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Illustration: Aïda Amer/Axios

Already facing antitrust and privacy enforcement actions from governments around the globe, major tech companies are now grappling with a slew of new potential threats from individual states.

Why it matters: Local governments are more nimble and have higher levels of public trust than Congress, so they have more latitude to get laws passed quickly.

  • That's a problem for tech companies that are trying to shore up public trust while also fighting back an array of regulatory assaults.
  • "From a reputation perspective, you'd hate to have local officials who are generally more trusted gunning for you," says Washington lobbyist Bruce Mehlman.

The big picture: State attorneys general have been particularly active under the Trump administration, acting unilaterally to go their own way in some cases, and uniting to fight Washington in others.

  • Aggressive state AGs with an interest in tech often move into higher profile political roles — such as former Missouri AG Josh Hawley, who's now a Republican senator and a vocal critic of Big Tech.
  • There's also former California AG Kamala Harris, a presidential candidate who, as a senator, was tough on data privacy and election security.

At the state level, populist movements on the right and the left may converge on some tech-related issues, such as perceived partisan bias and and business market dominance.

  • Cities and states are also showing an appetite for intervening in the gig economy, which is expected to have ripple effects far beyond firms like Uber, Lyft and Doordash.

The bottom line: "There's so much change that people don't feel protected from, and the concurrent loss of trust in the establishment," Mehlman says. "So you have a rise of permission-less players who no longer think Washington should be the locus of global leadership."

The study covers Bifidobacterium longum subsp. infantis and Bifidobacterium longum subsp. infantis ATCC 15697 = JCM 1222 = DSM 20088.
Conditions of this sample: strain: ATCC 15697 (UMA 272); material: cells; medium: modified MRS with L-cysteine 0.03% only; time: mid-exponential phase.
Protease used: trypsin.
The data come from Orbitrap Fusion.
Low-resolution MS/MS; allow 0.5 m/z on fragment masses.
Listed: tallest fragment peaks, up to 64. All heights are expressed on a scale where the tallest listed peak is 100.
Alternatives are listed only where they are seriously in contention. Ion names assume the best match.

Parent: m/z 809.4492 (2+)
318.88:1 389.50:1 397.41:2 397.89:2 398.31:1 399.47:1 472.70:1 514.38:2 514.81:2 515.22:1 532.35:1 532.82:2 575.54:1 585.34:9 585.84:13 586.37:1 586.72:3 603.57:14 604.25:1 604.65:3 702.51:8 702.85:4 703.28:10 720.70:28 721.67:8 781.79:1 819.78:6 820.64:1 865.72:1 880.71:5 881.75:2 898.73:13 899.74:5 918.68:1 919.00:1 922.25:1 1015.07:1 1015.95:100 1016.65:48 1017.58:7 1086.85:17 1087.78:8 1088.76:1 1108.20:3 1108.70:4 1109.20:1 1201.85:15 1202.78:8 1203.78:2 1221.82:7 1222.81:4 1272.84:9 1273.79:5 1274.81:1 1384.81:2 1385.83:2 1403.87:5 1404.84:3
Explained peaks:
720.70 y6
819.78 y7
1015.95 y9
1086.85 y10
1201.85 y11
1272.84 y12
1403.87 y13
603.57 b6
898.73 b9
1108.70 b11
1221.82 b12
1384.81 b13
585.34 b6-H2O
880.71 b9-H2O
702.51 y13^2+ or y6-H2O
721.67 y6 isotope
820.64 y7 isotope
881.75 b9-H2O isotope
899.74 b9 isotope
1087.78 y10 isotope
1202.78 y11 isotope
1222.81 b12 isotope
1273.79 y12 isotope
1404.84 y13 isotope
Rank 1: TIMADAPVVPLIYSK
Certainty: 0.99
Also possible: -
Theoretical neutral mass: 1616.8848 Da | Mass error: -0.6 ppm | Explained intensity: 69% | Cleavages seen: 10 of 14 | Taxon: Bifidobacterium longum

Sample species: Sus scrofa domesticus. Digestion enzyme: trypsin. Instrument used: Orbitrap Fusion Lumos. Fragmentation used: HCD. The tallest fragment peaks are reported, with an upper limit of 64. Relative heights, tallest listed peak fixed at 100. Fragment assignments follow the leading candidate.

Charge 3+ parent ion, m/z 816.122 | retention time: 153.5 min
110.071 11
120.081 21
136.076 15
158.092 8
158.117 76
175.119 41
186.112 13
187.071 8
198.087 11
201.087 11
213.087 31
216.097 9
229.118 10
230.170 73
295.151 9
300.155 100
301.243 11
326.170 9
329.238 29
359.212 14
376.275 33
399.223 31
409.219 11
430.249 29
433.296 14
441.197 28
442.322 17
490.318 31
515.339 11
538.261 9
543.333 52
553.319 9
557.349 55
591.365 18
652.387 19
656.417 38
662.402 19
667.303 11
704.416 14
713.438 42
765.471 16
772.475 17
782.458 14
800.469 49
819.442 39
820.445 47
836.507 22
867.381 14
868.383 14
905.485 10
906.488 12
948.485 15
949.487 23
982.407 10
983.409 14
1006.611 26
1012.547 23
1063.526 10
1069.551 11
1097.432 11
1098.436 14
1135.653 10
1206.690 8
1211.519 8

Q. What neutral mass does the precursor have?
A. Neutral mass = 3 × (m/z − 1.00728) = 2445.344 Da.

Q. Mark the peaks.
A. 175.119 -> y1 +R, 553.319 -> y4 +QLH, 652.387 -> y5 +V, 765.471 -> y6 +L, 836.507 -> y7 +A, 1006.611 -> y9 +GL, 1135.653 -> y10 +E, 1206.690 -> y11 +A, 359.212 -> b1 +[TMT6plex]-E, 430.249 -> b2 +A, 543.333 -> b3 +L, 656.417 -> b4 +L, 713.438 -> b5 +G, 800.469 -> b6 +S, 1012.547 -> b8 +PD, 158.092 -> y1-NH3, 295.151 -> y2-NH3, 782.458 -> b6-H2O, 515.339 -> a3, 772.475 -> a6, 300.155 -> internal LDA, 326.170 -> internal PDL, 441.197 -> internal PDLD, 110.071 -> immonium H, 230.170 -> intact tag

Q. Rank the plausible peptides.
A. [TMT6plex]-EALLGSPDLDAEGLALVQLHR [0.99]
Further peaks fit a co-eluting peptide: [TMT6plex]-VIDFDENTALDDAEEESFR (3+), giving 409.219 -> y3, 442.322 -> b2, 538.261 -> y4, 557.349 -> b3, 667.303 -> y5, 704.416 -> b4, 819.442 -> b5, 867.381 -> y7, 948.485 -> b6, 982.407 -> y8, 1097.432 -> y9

Go deeper:

Go deeper

U.S. economy added 379,000 jobs in February

A construction worker at the World Trade Center construction site earlier this year. Photo: Michael Nagle/Xinhua via Getty Images.

The economy added 379,000 jobs in February, while the unemployment rate dropped to 6.2% from 6.3%, the Labor Department said on Friday.

Why it matters: The first Biden-era jobs report shows hiring surged as coronavirus cases eased — though a full recovery remains far off. Economists expected the economy to add roughly 182,000 jobs last month, after adding a paltry 49,000 in January.

This story is breaking news. Please check back for updates.

Dion Rabouin, author of Markets
57 mins ago - Economy & Business

Workers are getting a really bad deal

Illustration: Eniola Odetunde/Axios

This week's spate of data highlighted the difficulties Americans who have lost their jobs have had bouncing back from the coronavirus pandemic, and just how much those who have managed to keep their jobs have been working.

What's happening: The Labor Department reported Thursday that the productivity of American workers fell by a revised 4.2% annual rate in the fourth quarter, the largest decline in 39 years.

FBI: Trump appointee arrested in connection with Capitol riot

Photo: Samuel Corum/Getty Images

The FBI on Thursday arrested former State Department aide Federico Klein, a Trump appointee who worked on the former president's 2016 campaign, on charges related to the Jan. 6 storming of the Capitol, according to a court filing.

Why it matters: The 42-year-old Klein is the first member of the Trump administration to be arrested in connection with the insurrection, which led to the former president's second impeachment and charges against over 300 people.